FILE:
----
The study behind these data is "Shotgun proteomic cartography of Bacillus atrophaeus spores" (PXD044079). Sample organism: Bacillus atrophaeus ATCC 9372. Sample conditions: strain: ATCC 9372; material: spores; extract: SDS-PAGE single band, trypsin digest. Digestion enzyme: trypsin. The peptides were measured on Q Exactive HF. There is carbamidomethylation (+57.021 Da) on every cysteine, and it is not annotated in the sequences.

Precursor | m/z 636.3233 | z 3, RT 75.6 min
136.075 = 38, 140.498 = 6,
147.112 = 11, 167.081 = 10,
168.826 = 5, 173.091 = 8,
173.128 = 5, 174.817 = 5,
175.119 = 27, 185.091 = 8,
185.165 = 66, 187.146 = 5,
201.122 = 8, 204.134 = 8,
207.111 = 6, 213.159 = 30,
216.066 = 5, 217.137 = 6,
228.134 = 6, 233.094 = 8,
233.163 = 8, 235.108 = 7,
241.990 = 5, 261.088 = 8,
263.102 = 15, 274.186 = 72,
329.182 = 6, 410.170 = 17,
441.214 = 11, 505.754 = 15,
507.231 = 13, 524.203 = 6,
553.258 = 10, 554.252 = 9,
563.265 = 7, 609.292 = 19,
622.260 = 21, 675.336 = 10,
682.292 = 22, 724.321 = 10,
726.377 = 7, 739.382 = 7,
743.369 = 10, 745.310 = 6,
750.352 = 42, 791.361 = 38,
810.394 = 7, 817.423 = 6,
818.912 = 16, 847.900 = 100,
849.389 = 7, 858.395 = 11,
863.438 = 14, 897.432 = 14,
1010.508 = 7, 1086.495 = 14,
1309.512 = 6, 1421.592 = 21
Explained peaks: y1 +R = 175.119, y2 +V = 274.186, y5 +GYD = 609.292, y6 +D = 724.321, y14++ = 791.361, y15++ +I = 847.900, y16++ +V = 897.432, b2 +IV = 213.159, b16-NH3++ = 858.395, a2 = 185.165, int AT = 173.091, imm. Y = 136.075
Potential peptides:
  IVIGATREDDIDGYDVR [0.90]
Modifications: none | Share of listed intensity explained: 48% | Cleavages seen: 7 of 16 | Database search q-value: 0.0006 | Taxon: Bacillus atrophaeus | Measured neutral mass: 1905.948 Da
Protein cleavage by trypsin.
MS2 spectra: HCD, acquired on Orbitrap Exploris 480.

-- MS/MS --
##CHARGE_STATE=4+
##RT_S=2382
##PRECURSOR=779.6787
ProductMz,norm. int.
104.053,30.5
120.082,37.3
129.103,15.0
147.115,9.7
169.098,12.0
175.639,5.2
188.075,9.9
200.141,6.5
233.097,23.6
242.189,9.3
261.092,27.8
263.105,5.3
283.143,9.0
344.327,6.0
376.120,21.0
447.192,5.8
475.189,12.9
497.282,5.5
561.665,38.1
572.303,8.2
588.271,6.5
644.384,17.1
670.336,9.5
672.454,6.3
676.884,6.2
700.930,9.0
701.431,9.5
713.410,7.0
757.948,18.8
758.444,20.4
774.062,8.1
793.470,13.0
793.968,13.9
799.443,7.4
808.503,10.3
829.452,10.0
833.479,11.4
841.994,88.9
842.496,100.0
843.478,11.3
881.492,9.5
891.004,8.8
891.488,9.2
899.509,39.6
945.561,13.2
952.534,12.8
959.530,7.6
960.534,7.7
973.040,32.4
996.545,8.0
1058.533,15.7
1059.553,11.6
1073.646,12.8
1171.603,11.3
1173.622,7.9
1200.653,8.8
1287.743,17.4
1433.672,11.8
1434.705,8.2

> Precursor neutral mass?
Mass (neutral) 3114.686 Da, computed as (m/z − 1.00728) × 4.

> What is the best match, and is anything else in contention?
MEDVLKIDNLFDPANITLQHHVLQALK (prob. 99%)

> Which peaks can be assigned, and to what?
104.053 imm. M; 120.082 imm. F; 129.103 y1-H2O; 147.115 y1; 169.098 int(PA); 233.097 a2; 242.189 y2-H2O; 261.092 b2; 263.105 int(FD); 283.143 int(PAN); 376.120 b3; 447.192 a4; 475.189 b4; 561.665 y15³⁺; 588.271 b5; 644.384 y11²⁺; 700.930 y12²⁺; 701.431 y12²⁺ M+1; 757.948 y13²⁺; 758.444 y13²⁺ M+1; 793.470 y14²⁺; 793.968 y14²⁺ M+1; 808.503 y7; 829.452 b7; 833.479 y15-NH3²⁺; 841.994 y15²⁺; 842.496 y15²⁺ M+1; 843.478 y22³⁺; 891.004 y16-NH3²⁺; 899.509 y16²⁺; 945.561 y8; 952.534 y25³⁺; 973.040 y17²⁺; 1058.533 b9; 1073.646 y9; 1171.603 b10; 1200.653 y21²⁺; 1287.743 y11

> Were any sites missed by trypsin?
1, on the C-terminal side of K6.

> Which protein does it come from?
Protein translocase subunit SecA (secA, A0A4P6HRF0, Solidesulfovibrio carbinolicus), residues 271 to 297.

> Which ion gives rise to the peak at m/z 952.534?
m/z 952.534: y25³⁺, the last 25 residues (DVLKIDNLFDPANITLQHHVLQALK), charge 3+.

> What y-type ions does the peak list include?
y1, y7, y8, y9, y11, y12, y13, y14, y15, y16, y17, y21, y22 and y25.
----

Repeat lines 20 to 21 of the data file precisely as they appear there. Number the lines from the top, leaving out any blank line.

563.265 = 7, 609.292 = 19,
622.260 = 21, 675.336 = 10,